From the religious point of view there is an unbridgeable gulf between Orthodoxy and Reform. Therefore there can be no question of Orthodox Rabbis, Ministers or Chazonim participating in any Reform services, or vice versa; nor can there be any joint Orthodox-Reform religious services.
Super stated that this conclusion was arrived at “after a thorough examination of the Halachic situation and the Halachic principles involved”. His Cape Town counterpart Rabbi David Sherman by contrast said it amounted to “allowing ourselves to be read out of the community of Klal Yisrael”. As for the ‘unbridgeable gulf’, this was something that since Reform’s inception its ministers had striven to bridge. Thus did the movement again find itself seriously divided, against largely along north-south lines.
The preamble to Chapter 22 (all the chapters are usefully introduced with a short summary of the contents) asks whether there was “a match between religious liberalism and political opposition to apartheid”, the answer being “Yes, but…” This section uses as its starting point the role played by three Reform rabbis, Andre Ungar (see elsewhere in this Jewish Affairs issue), Richard Lampert and Adi Assabi. Manoim also reviews the more ambiguous activist career of the tempestuous Rabbi Ben Isaacson, who spent seven years in the movement before returning to his Orthodox roots, and the involvement of Rabbi A S Super. One concludes that while Progressive rabbis were far more likely to speak out than their Orthodox counterparts, their respective congregations were generally more cautious. Where the Progressive movement certainly did make a lasting difference was in the field of outreach, notably with the establishment, with the subsequent support by its United Sisterhood of the M C Weiler School in Alexandra and of the Mitzvah School on the premises of Beth David in Sandton during the turbulent late 1980s.
Despite internal ructions, Manoim notes that at the time of its 50th anniversary, the Reform movement (as it was still called) was at its height in terms of numbers, resources and self-confidence. Much of what follows traces how badly things unravelled thereafter, whether due to self-inflicted blows like the Assabi fiasco or to factors beyond anyone’s control such as the white exodus following the 1976 Soweto Uprising, the effect of sanctions on overseas funding and what the author describes as “an unexpected surge of Orthodox religious zeal in the early 1990s”. Once an attractive option for young communitry members disenchanted with what it saw as outmoded forms of Jewish worship, the Progressive movement unexpectedly found itself losing many of its younger members to a resurgent Orthodoxy.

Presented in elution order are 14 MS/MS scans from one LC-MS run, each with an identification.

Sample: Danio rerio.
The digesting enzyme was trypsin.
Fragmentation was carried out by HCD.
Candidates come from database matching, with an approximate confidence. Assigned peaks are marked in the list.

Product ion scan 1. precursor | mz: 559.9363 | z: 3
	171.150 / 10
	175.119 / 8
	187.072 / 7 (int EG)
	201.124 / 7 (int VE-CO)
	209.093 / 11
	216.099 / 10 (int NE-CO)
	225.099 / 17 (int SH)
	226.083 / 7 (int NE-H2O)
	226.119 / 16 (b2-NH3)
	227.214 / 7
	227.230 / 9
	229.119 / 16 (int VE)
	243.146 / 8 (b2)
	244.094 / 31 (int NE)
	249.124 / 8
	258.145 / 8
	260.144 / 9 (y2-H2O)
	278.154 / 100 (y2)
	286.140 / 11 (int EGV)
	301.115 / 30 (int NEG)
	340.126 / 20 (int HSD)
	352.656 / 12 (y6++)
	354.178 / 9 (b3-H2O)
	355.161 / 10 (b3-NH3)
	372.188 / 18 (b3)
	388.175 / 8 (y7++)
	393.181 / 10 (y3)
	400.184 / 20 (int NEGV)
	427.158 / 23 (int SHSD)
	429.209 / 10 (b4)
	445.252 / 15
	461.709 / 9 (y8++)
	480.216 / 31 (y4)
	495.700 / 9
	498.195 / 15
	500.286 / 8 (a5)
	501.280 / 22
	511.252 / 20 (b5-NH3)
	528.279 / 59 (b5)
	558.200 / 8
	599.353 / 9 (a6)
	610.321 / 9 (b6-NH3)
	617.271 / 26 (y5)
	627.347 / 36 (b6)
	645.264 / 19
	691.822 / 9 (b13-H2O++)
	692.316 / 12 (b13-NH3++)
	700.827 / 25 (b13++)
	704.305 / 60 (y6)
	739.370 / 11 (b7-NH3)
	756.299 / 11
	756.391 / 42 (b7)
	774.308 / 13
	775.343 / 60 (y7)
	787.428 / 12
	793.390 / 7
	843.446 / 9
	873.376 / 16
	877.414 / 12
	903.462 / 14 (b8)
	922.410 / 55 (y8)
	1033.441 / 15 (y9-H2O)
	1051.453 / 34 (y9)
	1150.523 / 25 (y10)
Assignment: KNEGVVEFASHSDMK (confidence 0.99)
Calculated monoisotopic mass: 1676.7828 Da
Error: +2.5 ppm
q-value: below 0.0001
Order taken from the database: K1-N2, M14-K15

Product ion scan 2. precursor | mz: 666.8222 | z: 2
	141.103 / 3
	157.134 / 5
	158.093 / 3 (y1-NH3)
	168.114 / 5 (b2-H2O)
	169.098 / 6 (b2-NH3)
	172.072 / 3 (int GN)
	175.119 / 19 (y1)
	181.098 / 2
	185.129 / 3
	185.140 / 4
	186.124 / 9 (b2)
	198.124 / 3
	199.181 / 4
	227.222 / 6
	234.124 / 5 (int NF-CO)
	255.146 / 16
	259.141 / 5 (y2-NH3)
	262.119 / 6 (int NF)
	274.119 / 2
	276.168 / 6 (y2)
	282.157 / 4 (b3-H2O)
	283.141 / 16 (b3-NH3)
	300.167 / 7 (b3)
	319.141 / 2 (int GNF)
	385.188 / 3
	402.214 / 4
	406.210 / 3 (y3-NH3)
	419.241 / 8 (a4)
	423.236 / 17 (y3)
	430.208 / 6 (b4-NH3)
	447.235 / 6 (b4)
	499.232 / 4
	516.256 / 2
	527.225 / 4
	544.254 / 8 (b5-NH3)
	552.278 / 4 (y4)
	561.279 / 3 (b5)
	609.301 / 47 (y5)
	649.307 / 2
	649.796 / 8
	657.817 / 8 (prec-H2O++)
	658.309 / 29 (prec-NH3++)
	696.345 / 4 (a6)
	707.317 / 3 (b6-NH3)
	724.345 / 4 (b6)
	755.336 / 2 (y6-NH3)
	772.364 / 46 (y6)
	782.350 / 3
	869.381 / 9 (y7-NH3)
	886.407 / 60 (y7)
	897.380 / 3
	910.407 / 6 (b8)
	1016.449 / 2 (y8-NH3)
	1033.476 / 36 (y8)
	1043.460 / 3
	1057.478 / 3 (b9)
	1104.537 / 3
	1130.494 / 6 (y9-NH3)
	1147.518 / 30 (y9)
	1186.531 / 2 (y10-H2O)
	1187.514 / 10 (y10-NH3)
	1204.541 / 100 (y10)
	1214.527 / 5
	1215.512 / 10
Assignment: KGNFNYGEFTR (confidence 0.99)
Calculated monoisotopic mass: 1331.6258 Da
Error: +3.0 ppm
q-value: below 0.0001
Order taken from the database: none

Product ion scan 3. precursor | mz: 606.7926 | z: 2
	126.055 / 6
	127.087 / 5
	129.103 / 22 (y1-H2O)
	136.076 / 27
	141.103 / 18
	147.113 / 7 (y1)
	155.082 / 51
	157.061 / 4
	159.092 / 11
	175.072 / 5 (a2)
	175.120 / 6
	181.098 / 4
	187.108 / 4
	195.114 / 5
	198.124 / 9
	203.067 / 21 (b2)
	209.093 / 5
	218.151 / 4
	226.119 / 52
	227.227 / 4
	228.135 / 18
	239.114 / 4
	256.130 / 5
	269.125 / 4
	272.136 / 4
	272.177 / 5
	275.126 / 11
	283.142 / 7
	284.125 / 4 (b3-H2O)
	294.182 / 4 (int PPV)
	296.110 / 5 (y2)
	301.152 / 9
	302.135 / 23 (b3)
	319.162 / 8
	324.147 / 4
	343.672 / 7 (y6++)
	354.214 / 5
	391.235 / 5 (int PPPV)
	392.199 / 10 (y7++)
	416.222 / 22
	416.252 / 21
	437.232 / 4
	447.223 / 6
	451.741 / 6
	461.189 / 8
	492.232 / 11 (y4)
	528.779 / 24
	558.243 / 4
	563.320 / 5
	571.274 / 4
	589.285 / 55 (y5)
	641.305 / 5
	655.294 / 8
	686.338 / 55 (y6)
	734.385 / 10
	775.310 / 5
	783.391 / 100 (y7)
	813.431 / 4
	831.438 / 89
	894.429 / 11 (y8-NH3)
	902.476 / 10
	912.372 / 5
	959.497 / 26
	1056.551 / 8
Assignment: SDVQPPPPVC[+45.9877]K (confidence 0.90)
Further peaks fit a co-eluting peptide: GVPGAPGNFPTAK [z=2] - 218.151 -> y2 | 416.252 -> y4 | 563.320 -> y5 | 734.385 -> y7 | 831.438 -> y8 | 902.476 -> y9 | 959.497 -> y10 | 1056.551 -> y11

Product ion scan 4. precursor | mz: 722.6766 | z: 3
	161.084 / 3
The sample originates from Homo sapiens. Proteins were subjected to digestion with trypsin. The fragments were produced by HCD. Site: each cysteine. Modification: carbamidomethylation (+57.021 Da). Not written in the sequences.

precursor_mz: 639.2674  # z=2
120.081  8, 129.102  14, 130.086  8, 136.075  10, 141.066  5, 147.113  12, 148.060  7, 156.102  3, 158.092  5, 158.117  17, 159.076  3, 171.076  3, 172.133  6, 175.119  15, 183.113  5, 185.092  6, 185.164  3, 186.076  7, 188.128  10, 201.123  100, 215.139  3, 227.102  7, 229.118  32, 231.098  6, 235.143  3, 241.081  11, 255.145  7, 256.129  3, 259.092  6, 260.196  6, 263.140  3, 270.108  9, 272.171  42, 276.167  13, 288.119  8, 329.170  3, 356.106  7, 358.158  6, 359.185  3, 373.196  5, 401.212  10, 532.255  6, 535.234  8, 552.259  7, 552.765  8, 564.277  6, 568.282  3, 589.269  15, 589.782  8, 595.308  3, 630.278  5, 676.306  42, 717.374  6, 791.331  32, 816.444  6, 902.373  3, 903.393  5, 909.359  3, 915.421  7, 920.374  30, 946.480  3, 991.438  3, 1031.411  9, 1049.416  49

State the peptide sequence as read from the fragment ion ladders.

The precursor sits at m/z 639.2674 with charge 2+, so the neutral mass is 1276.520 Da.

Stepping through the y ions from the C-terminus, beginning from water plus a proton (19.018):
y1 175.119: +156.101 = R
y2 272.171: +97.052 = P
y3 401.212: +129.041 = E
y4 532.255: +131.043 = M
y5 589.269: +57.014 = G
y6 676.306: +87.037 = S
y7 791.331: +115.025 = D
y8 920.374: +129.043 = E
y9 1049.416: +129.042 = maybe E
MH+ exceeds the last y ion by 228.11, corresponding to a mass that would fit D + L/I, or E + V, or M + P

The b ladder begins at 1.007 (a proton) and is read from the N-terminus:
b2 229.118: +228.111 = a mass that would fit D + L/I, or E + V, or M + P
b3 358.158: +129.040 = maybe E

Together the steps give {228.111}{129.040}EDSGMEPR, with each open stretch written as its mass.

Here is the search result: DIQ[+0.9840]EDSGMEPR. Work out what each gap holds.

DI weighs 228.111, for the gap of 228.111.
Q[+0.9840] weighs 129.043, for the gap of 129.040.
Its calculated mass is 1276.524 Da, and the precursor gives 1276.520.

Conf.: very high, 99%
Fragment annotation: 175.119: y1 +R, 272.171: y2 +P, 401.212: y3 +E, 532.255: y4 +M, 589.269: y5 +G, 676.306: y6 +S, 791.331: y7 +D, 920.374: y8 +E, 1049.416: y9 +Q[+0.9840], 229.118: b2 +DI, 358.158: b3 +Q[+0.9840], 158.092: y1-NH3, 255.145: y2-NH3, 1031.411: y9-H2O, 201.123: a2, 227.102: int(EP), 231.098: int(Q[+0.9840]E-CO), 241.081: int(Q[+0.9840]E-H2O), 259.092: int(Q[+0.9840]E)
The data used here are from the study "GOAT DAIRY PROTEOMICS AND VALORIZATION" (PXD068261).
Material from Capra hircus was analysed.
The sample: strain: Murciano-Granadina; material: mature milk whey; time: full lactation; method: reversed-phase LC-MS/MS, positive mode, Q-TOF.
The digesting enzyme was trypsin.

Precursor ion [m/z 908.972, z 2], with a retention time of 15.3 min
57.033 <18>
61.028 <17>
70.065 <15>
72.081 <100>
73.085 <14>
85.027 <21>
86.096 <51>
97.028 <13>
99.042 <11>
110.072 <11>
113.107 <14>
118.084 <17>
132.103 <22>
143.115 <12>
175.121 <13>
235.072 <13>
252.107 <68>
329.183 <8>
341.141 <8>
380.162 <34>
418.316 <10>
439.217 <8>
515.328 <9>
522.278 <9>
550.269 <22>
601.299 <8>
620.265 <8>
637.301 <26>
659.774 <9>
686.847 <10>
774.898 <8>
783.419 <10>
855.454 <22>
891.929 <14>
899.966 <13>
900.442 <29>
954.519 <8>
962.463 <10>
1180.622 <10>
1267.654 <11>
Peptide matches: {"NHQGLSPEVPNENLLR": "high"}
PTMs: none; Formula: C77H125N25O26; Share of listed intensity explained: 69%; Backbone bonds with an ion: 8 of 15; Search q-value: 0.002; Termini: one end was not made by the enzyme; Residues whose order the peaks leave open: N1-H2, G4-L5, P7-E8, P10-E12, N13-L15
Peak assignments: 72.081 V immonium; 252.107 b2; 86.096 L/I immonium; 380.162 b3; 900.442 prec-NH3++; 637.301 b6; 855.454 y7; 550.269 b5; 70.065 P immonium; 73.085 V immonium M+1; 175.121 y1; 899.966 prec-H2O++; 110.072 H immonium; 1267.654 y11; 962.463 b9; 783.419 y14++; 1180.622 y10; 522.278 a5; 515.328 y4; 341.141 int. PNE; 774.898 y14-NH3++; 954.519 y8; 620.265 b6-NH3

Two attitudinal surveys on SA Jewry, conducted in 1998 and 2005 by the Kaplan Centre for Jewish Studies and Research at the University of Cape, showed the extent of the Progressive decline. In both, only 7% of respondents identified themselves as Progressive, less than half the percentage of the movement at its height (generally estimated to have been around 15%). Moreover, it was found that the Progressive membership was relatively aged compared to that of the Orthodox community. Writing in Jewish Affairs (Vol. 61, No. 3, Rosh Hashanah 2006), Shirley Bruk pointed to this “an unhealthy situation for the Reform/Progressive sector”, one that should worry those concerned with the future of the movement. The tendency towards under-representation of younger age groups and over-representation of older age groups had already been reflected when the first of the above-mentioned surveys were conducted, but had intensified seven years later.
Given this downward trend, one would have expected the results of the next Kaplan Centre survey to show even further decline. Instead, they bear out Manoim’s observation that “after years of flagging membership, there are recent signs of a Progressive revival”. According to the latest findings, 12% of South Africa’s estimated 52000 Jews now identify as Progressive. In Johannesburg the percentage remains at 7% but elsewhere it ranges from 18% in Cape Town to 25% in Durban.
How did this reversal come about? Much of it is due, as he writes, “to a younger generation of rabbis bringing renewed energy”. Even more important, though, had been the remarkable and wholly unexpected wave of conversions that have taken place under Progressive auspices, a high proportion of these being by people of colour, from roughly the beginning of this century. According to official figures, some 500 such conversions took place in the period 2002-2018, making up a high proportion of a total Progressive membership numbering around 5000. The 2020 Kaplan survey further found that converts make up 6.7% of the Jewish community and that of these, just under half (48%) were converted under Progressive auspices. Converts to Judaism in South Africa thus number roughly 3500, of which around 1700 are Progressive. Of those who converted, women outnumbered men in a 4:1 ratio. If these figures are correct, than at least a quarter of Jews who identify as Progressive and perhaps more are, to use the expression now favoured by the movement, “Jews by Choice”. As the author concedes, “the widespread suspicion that the Progressive movement is heavily sponsored by conversion thus has some validity”.